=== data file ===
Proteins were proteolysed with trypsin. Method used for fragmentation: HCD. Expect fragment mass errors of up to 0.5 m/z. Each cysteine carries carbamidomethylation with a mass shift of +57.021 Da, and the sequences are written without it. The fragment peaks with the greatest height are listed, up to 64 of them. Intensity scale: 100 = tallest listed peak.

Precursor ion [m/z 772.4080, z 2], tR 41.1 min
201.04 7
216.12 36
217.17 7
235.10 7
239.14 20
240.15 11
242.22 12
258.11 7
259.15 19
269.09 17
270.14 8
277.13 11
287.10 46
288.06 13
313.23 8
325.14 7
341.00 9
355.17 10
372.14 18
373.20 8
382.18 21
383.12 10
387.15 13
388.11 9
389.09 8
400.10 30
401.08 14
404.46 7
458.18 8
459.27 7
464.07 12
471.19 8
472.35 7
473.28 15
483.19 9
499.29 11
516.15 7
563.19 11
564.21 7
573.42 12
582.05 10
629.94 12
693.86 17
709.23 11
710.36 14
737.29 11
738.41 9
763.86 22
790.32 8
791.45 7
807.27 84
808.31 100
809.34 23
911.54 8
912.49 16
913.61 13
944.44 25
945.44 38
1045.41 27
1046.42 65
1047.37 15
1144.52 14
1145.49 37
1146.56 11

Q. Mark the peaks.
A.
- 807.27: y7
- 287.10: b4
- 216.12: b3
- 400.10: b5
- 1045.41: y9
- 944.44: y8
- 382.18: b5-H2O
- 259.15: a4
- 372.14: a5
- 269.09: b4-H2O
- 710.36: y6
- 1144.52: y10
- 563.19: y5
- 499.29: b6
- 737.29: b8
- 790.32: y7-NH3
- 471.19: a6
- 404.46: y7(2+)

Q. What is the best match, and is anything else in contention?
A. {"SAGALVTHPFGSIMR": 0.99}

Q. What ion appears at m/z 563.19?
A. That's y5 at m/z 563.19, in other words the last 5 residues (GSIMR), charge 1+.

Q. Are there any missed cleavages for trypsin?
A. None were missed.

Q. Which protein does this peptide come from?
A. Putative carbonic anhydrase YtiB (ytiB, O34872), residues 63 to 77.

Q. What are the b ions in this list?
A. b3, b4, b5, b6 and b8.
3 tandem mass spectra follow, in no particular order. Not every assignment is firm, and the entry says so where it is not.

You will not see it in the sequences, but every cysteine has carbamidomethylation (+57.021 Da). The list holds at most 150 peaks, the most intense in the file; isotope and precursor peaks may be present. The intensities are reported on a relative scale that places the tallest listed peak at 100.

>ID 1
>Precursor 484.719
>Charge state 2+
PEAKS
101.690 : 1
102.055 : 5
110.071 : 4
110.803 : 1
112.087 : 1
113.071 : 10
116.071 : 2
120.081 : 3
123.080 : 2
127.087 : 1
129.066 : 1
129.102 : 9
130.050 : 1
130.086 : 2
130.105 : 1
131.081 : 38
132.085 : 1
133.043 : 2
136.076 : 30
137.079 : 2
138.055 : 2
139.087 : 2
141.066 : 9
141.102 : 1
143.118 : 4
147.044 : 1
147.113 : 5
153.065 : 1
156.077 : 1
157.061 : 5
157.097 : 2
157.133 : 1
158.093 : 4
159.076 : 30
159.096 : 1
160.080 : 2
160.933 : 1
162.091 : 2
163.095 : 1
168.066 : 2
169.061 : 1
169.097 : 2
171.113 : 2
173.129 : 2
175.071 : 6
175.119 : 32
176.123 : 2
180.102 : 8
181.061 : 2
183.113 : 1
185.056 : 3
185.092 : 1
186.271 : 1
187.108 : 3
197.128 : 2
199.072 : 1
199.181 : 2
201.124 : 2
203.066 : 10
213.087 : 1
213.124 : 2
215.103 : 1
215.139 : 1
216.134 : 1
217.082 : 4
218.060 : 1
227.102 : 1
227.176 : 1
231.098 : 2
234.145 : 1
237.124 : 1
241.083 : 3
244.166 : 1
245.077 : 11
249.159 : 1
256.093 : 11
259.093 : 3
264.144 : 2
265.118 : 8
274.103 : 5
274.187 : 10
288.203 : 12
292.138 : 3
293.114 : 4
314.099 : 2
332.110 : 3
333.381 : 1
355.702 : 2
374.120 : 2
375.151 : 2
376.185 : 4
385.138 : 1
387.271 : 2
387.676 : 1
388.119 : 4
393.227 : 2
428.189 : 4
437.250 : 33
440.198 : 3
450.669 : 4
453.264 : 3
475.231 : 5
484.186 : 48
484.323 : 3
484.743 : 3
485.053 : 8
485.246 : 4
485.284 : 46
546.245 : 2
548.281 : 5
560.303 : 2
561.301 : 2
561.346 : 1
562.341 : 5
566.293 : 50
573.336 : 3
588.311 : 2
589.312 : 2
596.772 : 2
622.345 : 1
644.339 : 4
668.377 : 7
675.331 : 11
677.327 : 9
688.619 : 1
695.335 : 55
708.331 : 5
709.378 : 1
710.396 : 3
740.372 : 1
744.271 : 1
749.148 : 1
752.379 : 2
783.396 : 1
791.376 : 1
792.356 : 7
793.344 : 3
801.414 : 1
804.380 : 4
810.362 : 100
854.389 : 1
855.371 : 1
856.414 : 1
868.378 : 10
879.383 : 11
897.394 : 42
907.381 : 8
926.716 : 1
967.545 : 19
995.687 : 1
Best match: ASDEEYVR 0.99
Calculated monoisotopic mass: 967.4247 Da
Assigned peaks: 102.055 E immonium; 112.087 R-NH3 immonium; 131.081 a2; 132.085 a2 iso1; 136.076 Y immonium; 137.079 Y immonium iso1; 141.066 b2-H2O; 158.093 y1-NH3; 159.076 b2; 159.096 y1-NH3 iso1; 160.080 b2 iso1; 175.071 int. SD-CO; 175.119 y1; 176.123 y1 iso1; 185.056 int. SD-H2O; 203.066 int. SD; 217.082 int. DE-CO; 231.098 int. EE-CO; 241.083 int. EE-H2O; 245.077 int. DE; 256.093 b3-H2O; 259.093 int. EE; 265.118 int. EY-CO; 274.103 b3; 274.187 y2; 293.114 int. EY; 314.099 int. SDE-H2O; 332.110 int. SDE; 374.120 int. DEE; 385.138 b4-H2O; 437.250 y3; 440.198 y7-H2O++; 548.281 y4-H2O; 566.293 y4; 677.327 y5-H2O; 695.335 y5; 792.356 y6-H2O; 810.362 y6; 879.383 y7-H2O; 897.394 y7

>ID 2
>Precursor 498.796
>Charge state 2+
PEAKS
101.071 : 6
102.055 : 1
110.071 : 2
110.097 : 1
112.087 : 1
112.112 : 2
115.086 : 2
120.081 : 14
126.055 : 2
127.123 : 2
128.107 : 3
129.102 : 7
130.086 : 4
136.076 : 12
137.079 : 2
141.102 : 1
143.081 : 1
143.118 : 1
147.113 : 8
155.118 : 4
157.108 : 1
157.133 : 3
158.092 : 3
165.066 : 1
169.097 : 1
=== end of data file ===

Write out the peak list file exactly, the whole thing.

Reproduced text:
Proteins were proteolysed with trypsin. Method used for fragmentation: HCD. Expect fragment mass errors of up to 0.5 m/z. Each cysteine carries carbamidomethylation with a mass shift of +57.021 Da, and the sequences are written without it. The fragment peaks with the greatest height are listed, up to 64 of them. Intensity scale: 100 = tallest listed peak.

Precursor ion [m/z 772.4080, z 2], tR 41.1 min
201.04 7
216.12 36
217.17 7
235.10 7
239.14 20
240.15 11
242.22 12
258.11 7
259.15 19
269.09 17
270.14 8
277.13 11
287.10 46
288.06 13
313.23 8
325.14 7
341.00 9
355.17 10
372.14 18
373.20 8
382.18 21
383.12 10
387.15 13
388.11 9
389.09 8
400.10 30
401.08 14
404.46 7
458.18 8
459.27 7
464.07 12
471.19 8
472.35 7
473.28 15
483.19 9
499.29 11
516.15 7
563.19 11
564.21 7
573.42 12
582.05 10
629.94 12
693.86 17
709.23 11
710.36 14
737.29 11
738.41 9
763.86 22
790.32 8
791.45 7
807.27 84
808.31 100
809.34 23
911.54 8
912.49 16
913.61 13
944.44 25
945.44 38
1045.41 27
1046.42 65
1047.37 15
1144.52 14
1145.49 37
1146.56 11

Q. Mark the peaks.
A.
- 807.27: y7
- 287.10: b4
- 216.12: b3
- 400.10: b5
- 1045.41: y9
- 944.44: y8
- 382.18: b5-H2O
- 259.15: a4
- 372.14: a5
- 269.09: b4-H2O
- 710.36: y6
- 1144.52: y10
- 563.19: y5
- 499.29: b6
- 737.29: b8
- 790.32: y7-NH3
- 471.19: a6
- 404.46: y7(2+)

Q. What is the best match, and is anything else in contention?
A. {"SAGALVTHPFGSIMR": 0.99}

Q. What ion appears at m/z 563.19?
A. That's y5 at m/z 563.19, in other words the last 5 residues (GSIMR), charge 1+.

Q. Are there any missed cleavages for trypsin?
A. None were missed.

Q. Which protein does this peptide come from?
A. Putative carbonic anhydrase YtiB (ytiB, O34872), residues 63 to 77.

Q. What are the b ions in this list?
A. b3, b4, b5, b6 and b8.
3 tandem mass spectra follow, in no particular order. Not every assignment is firm, and the entry says so where it is not.

You will not see it in the sequences, but every cysteine has carbamidomethylation (+57.021 Da). The list holds at most 150 peaks, the most intense in the file; isotope and precursor peaks may be present. The intensities are reported on a relative scale that places the tallest listed peak at 100.

>ID 1
>Precursor 484.719
>Charge state 2+
PEAKS
101.690 : 1
102.055 : 5
110.071 : 4
110.803 : 1
112.087 : 1
113.071 : 10
116.071 : 2
120.081 : 3
123.080 : 2
127.087 : 1
129.066 : 1
129.102 : 9
130.050 : 1
130.086 : 2
130.105 : 1
131.081 : 38
132.085 : 1
133.043 : 2
136.076 : 30
137.079 : 2
138.055 : 2
139.087 : 2
141.066 : 9
141.102 : 1
143.118 : 4
147.044 : 1
147.113 : 5
153.065 : 1
156.077 : 1
157.061 : 5
157.097 : 2
157.133 : 1
158.093 : 4
159.076 : 30
159.096 : 1
160.080 : 2
160.933 : 1
162.091 : 2
163.095 : 1
168.066 : 2
169.061 : 1
169.097 : 2
171.113 : 2
173.129 : 2
175.071 : 6
175.119 : 32
176.123 : 2
180.102 : 8
181.061 : 2
183.113 : 1
185.056 : 3
185.092 : 1
186.271 : 1
187.108 : 3
197.128 : 2
199.072 : 1
199.181 : 2
201.124 : 2
203.066 : 10
213.087 : 1
213.124 : 2
215.103 : 1
215.139 : 1
216.134 : 1
217.082 : 4
218.060 : 1
227.102 : 1
227.176 : 1
231.098 : 2
234.145 : 1
237.124 : 1
241.083 : 3
244.166 : 1
245.077 : 11
249.159 : 1
256.093 : 11
259.093 : 3
264.144 : 2
265.118 : 8
274.103 : 5
274.187 : 10
288.203 : 12
292.138 : 3
293.114 : 4
314.099 : 2
332.110 : 3
333.381 : 1
355.702 : 2
374.120 : 2
375.151 : 2
376.185 : 4
385.138 : 1
387.271 : 2
387.676 : 1
388.119 : 4
393.227 : 2
428.189 : 4
437.250 : 33
440.198 : 3
450.669 : 4
453.264 : 3
475.231 : 5
484.186 : 48
484.323 : 3
484.743 : 3
485.053 : 8
485.246 : 4
485.284 : 46
546.245 : 2
548.281 : 5
560.303 : 2
561.301 : 2
561.346 : 1
562.341 : 5
566.293 : 50
573.336 : 3
588.311 : 2
589.312 : 2
596.772 : 2
622.345 : 1
644.339 : 4
668.377 : 7
675.331 : 11
677.327 : 9
688.619 : 1
695.335 : 55
708.331 : 5
709.378 : 1
710.396 : 3
740.372 : 1
744.271 : 1
749.148 : 1
752.379 : 2
783.396 : 1
791.376 : 1
792.356 : 7
793.344 : 3
801.414 : 1
804.380 : 4
810.362 : 100
854.389 : 1
855.371 : 1
856.414 : 1
868.378 : 10
879.383 : 11
897.394 : 42
907.381 : 8
926.716 : 1
967.545 : 19
995.687 : 1
Best match: ASDEEYVR 0.99
Calculated monoisotopic mass: 967.4247 Da
Assigned peaks: 102.055 E immonium; 112.087 R-NH3 immonium; 131.081 a2; 132.085 a2 iso1; 136.076 Y immonium; 137.079 Y immonium iso1; 141.066 b2-H2O; 158.093 y1-NH3; 159.076 b2; 159.096 y1-NH3 iso1; 160.080 b2 iso1; 175.071 int. SD-CO; 175.119 y1; 176.123 y1 iso1; 185.056 int. SD-H2O; 203.066 int. SD; 217.082 int. DE-CO; 231.098 int. EE-CO; 241.083 int. EE-H2O; 245.077 int. DE; 256.093 b3-H2O; 259.093 int. EE; 265.118 int. EY-CO; 274.103 b3; 274.187 y2; 293.114 int. EY; 314.099 int. SDE-H2O; 332.110 int. SDE; 374.120 int. DEE; 385.138 b4-H2O; 437.250 y3; 440.198 y7-H2O++; 548.281 y4-H2O; 566.293 y4; 677.327 y5-H2O; 695.335 y5; 792.356 y6-H2O; 810.362 y6; 879.383 y7-H2O; 897.394 y7

>ID 2
>Precursor 498.796
>Charge state 2+
PEAKS
101.071 : 6
102.055 : 1
110.071 : 2
110.097 : 1
112.087 : 1
112.112 : 2
115.086 : 2
120.081 : 14
126.055 : 2
127.123 : 2
128.107 : 3
129.102 : 7
130.086 : 4
136.076 : 12
137.079 : 2
141.102 : 1
143.081 : 1
143.118 : 1
147.113 : 8
155.118 : 4
157.108 : 1
157.133 : 3
158.092 : 3
165.066 : 1
169.097 : 1